The Wolf Interview: Clayton Eshleman

Clayton Eshleman is a major American poet and translator who has been at the heart of international poetry since the early 1960s. He has published over forty books including The Complete Poetry of César Vallejo (University of California Press, 2007) and a 630-page reader, The Grindstone of Rapport, which collects from forty years of Eshleman’s poetry, prose, and translations (Black Widow Press, 2008). Since 2010 he has been astonishingly prolific: Anticline, Black Widow, 2010, Curdled Skulls (translations of Bernard Bador, Black Widow, 2011), Solar Throat Slashed (translations of Aimé Césaire, with A. James Arnold, Wesleyan, 2011), Endure (translations of Bei Dao, with Lucas Klein, Black Widow, 2011) and An Anatomy of the Night (BlazeVOX, 2012). Eshleman has won a US National Book Award, a Guggenheim Fellowship, numerous grants from the National Endowment for the Arts and the National Endowment for the Humanities, and two Landon Translation Prizes from the Academy of American Poets. In 1994, he was a Fellow at the Rockefeller Study Center in Bellagio, Italy, where he wrote a 50-page poem on Hieronymus Bosch’s The Garden of Earthly Delights. Eshleman was also the founder and editor of two of the most important literary journals in the latter half of the twentieth century: Caterpillar (1967-1973, 20 issues) and Sulfur (1981-2000, 46 issues). His forthcoming collections include The Price of Experience, Black Widow, 2012 and Sakra Boccata (translations of Jose Antonio Mazzotti, Ugly Duckling, 2013).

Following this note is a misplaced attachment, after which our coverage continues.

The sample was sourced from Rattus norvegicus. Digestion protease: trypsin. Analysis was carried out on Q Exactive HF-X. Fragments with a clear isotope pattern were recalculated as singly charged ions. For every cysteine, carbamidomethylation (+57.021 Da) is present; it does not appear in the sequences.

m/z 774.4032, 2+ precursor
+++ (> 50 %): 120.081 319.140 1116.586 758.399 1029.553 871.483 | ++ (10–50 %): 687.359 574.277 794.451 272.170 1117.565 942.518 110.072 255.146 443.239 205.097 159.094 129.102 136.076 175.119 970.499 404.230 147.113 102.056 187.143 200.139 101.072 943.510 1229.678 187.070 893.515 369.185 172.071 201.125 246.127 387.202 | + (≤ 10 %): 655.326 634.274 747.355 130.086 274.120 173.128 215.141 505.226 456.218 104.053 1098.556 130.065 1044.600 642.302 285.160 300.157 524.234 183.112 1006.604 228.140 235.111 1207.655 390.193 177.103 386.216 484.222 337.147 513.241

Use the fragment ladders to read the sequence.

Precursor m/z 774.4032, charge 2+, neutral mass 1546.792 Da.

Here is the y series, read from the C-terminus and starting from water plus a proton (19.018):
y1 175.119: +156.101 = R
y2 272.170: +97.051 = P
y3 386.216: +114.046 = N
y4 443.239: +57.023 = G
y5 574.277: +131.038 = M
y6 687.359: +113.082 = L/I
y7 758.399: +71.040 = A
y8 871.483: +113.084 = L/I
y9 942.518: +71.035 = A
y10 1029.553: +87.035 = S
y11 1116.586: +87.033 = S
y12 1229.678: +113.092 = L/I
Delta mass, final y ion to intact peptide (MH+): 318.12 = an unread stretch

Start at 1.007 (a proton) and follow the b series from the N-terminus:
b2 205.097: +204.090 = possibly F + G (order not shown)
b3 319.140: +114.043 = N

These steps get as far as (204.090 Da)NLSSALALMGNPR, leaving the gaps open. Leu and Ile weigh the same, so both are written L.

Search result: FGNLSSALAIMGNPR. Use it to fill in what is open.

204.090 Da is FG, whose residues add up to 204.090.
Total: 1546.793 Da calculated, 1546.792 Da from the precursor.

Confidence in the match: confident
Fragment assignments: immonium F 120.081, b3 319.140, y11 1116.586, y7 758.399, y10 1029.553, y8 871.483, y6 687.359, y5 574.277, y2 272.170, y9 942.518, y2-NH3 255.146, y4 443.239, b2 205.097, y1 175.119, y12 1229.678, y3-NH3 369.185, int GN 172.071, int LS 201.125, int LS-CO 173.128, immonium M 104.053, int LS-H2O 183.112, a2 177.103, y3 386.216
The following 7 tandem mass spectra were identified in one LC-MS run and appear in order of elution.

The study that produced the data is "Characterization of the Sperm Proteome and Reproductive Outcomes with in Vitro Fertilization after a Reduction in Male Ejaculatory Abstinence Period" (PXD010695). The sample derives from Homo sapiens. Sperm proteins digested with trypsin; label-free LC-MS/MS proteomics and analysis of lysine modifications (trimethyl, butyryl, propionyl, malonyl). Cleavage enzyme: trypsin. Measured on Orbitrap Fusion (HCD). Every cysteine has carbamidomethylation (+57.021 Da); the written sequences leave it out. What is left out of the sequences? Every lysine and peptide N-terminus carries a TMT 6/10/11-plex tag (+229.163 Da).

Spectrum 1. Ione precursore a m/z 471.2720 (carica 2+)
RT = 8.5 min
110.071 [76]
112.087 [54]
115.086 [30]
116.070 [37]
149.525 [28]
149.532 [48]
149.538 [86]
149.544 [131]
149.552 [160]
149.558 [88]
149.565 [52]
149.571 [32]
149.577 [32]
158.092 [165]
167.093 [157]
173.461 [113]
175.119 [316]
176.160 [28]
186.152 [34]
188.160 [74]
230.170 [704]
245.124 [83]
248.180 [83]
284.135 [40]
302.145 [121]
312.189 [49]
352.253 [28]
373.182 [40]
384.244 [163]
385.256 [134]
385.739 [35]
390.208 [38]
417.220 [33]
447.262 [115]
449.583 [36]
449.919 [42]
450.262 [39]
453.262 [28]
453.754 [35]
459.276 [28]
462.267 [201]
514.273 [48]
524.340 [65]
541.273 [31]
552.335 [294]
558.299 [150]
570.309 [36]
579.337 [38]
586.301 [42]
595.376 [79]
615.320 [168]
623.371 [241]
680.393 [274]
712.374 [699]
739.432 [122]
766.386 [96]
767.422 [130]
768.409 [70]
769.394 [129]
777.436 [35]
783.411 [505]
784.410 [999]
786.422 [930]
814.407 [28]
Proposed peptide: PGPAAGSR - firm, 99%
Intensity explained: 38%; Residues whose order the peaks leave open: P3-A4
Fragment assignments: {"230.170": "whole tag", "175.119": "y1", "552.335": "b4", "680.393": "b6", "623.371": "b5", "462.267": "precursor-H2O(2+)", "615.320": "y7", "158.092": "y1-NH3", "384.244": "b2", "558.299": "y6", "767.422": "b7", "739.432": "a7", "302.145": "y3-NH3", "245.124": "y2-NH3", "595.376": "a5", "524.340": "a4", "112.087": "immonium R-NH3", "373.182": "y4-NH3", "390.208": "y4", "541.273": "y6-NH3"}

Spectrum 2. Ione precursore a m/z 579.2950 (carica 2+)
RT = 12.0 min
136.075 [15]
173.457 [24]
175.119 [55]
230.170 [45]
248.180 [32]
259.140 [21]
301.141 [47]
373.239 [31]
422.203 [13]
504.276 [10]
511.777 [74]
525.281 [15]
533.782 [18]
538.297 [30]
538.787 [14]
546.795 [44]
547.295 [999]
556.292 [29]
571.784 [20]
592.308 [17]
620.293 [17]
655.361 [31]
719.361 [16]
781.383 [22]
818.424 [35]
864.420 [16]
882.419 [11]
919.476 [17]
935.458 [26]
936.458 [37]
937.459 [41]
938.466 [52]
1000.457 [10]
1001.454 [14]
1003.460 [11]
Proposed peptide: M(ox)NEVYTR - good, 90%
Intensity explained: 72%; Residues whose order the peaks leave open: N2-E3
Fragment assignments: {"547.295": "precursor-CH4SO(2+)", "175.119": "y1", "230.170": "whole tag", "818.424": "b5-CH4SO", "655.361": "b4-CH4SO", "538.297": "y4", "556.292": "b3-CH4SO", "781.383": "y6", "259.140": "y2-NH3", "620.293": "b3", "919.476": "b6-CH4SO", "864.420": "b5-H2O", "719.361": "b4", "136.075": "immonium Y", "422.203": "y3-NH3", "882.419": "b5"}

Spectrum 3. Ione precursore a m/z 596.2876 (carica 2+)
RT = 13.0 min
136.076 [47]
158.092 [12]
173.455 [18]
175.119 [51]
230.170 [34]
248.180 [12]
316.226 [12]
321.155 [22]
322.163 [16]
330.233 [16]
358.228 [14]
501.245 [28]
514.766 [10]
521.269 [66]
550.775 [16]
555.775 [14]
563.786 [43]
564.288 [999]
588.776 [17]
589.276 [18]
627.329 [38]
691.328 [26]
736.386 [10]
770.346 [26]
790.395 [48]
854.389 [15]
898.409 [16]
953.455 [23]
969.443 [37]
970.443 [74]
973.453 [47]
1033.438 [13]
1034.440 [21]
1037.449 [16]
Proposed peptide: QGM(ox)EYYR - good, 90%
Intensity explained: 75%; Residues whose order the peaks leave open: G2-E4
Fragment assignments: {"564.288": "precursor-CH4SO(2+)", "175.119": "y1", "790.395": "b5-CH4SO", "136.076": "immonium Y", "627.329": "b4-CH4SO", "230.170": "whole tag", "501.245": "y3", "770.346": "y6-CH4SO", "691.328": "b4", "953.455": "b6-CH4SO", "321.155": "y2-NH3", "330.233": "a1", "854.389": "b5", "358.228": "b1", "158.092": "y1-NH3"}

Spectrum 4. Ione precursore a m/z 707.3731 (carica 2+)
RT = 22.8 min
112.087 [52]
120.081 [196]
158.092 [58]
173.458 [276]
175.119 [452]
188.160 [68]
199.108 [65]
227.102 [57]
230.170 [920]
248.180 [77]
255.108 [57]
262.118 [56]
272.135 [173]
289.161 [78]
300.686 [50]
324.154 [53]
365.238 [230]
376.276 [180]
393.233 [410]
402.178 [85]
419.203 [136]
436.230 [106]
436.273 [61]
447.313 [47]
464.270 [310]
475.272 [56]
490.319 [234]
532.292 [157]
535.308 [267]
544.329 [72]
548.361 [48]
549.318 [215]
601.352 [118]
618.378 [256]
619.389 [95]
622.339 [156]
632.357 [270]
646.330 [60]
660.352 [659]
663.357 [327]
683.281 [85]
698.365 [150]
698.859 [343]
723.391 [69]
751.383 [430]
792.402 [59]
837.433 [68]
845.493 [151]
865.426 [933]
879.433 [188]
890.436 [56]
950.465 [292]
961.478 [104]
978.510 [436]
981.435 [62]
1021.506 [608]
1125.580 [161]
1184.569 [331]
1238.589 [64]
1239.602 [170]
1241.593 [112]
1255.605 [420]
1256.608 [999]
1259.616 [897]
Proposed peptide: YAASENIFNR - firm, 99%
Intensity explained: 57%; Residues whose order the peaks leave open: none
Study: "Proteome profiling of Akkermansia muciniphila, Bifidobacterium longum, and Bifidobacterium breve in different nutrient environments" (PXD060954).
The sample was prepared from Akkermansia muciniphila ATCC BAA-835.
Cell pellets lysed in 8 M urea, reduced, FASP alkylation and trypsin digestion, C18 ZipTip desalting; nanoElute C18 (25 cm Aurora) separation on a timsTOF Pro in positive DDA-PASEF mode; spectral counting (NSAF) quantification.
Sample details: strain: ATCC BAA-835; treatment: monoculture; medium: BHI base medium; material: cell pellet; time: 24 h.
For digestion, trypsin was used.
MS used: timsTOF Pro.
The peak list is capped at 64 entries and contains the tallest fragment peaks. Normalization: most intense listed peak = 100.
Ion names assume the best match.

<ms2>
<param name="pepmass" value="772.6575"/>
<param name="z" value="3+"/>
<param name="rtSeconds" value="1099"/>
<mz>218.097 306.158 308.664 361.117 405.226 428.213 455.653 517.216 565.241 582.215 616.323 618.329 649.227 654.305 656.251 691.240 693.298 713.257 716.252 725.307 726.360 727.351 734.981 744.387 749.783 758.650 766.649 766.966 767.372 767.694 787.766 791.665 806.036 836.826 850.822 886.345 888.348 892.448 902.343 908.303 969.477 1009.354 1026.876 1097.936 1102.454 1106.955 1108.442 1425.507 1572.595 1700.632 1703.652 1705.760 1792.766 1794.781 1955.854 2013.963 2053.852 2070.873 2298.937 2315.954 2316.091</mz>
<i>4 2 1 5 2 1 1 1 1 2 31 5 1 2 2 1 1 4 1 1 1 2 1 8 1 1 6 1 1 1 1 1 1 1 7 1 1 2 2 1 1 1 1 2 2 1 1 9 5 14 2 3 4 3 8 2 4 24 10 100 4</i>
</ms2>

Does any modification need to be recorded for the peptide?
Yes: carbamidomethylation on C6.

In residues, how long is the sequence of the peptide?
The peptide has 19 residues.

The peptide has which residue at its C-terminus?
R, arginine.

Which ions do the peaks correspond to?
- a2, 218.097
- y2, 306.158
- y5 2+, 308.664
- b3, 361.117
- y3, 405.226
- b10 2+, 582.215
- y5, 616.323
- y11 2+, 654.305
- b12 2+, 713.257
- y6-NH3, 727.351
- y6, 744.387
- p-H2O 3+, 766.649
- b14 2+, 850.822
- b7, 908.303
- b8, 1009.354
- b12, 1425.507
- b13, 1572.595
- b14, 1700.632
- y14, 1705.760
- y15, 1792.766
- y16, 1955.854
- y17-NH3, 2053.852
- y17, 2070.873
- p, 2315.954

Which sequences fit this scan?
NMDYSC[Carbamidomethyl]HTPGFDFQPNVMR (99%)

Click here for an expanded version of 'Niall McDevitt Interviews Clayton Eshleman'. This is a web-only full version of the interview that was printed in The Wolf 26.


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